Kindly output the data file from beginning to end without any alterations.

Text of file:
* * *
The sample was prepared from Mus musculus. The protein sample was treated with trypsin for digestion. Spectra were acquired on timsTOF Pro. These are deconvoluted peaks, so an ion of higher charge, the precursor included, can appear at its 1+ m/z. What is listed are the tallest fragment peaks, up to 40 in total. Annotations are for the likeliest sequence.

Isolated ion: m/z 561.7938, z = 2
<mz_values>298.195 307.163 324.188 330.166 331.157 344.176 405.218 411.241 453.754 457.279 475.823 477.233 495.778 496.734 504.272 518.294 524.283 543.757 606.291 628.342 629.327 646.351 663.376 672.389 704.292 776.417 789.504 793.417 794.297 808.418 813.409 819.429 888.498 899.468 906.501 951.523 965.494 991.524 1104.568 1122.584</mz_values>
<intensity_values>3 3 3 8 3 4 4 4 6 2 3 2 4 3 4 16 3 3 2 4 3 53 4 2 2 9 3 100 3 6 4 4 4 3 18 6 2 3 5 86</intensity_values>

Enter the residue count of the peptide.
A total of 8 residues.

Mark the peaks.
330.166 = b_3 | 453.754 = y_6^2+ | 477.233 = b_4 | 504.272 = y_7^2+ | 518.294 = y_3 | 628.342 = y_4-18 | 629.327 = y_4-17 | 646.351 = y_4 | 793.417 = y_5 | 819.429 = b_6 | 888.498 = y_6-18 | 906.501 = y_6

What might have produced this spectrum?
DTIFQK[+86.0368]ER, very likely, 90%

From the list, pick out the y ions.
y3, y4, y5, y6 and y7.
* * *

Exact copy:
The sample was prepared from Mus musculus. The protein sample was treated with trypsin for digestion. Spectra were acquired on timsTOF Pro. These are deconvoluted peaks, so an ion of higher charge, the precursor included, can appear at its 1+ m/z. What is listed are the tallest fragment peaks, up to 40 in total. Annotations are for the likeliest sequence.

Isolated ion: m/z 561.7938, z = 2
<mz_values>298.195 307.163 324.188 330.166 331.157 344.176 405.218 411.241 453.754 457.279 475.823 477.233 495.778 496.734 504.272 518.294 524.283 543.757 606.291 628.342 629.327 646.351 663.376 672.389 704.292 776.417 789.504 793.417 794.297 808.418 813.409 819.429 888.498 899.468 906.501 951.523 965.494 991.524 1104.568 1122.584</mz_values>
<intensity_values>3 3 3 8 3 4 4 4 6 2 3 2 4 3 4 16 3 3 2 4 3 53 4 2 2 9 3 100 3 6 4 4 4 3 18 6 2 3 5 86</intensity_values>

Enter the residue count of the peptide.
A total of 8 residues.

Mark the peaks.
330.166 = b_3 | 453.754 = y_6^2+ | 477.233 = b_4 | 504.272 = y_7^2+ | 518.294 = y_3 | 628.342 = y_4-18 | 629.327 = y_4-17 | 646.351 = y_4 | 793.417 = y_5 | 819.429 = b_6 | 888.498 = y_6-18 | 906.501 = y_6

What might have produced this spectrum?
DTIFQK[+86.0368]ER, very likely, 90%

From the list, pick out the y ions.
y3, y4, y5, y6 and y7.